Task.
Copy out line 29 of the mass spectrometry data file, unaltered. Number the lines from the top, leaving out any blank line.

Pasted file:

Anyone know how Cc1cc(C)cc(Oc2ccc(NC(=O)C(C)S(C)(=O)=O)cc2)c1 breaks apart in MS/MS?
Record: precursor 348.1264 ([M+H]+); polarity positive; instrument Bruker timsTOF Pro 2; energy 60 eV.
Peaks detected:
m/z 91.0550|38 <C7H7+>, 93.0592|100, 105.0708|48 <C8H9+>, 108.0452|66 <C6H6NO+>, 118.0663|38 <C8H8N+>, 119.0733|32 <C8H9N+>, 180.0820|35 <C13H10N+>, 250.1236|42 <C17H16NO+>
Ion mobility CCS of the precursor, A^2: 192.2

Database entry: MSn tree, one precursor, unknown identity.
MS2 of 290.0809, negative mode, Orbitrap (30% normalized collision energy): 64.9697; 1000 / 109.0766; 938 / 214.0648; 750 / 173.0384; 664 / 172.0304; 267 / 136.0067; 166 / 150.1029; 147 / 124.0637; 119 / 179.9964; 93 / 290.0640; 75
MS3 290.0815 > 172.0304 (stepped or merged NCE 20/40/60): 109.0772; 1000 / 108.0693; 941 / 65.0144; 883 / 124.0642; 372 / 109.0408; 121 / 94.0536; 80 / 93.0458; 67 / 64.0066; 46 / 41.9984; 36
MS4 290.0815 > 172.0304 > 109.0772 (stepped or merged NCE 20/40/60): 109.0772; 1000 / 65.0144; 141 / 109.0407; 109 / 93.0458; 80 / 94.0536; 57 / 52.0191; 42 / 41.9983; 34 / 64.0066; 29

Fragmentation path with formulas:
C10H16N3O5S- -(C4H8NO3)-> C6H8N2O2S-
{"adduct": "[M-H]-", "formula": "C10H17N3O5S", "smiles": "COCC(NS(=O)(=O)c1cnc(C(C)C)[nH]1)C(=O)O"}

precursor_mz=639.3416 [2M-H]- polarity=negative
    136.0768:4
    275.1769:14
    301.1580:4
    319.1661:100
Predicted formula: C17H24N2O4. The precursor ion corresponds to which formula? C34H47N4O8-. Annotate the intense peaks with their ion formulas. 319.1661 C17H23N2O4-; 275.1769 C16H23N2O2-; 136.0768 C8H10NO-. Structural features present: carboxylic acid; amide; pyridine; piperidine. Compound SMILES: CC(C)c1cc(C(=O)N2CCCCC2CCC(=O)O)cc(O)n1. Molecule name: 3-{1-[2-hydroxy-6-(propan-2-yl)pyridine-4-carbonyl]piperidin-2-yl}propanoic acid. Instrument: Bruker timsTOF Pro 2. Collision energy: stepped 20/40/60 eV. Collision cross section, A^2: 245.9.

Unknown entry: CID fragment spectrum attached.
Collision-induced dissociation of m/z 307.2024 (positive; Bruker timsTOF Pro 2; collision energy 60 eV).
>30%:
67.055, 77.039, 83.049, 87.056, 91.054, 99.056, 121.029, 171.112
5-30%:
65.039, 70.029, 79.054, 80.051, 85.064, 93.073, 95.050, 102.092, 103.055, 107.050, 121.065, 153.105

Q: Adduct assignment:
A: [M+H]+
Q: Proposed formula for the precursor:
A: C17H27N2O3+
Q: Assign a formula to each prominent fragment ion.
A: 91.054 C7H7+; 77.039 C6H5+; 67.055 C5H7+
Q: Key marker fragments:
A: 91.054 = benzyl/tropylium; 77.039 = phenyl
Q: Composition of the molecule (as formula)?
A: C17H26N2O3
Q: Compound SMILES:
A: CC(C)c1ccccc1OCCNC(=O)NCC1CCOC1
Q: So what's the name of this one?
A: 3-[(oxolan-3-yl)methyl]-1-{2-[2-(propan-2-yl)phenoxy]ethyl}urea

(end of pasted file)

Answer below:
Q: Assign a formula to each prominent fragment ion.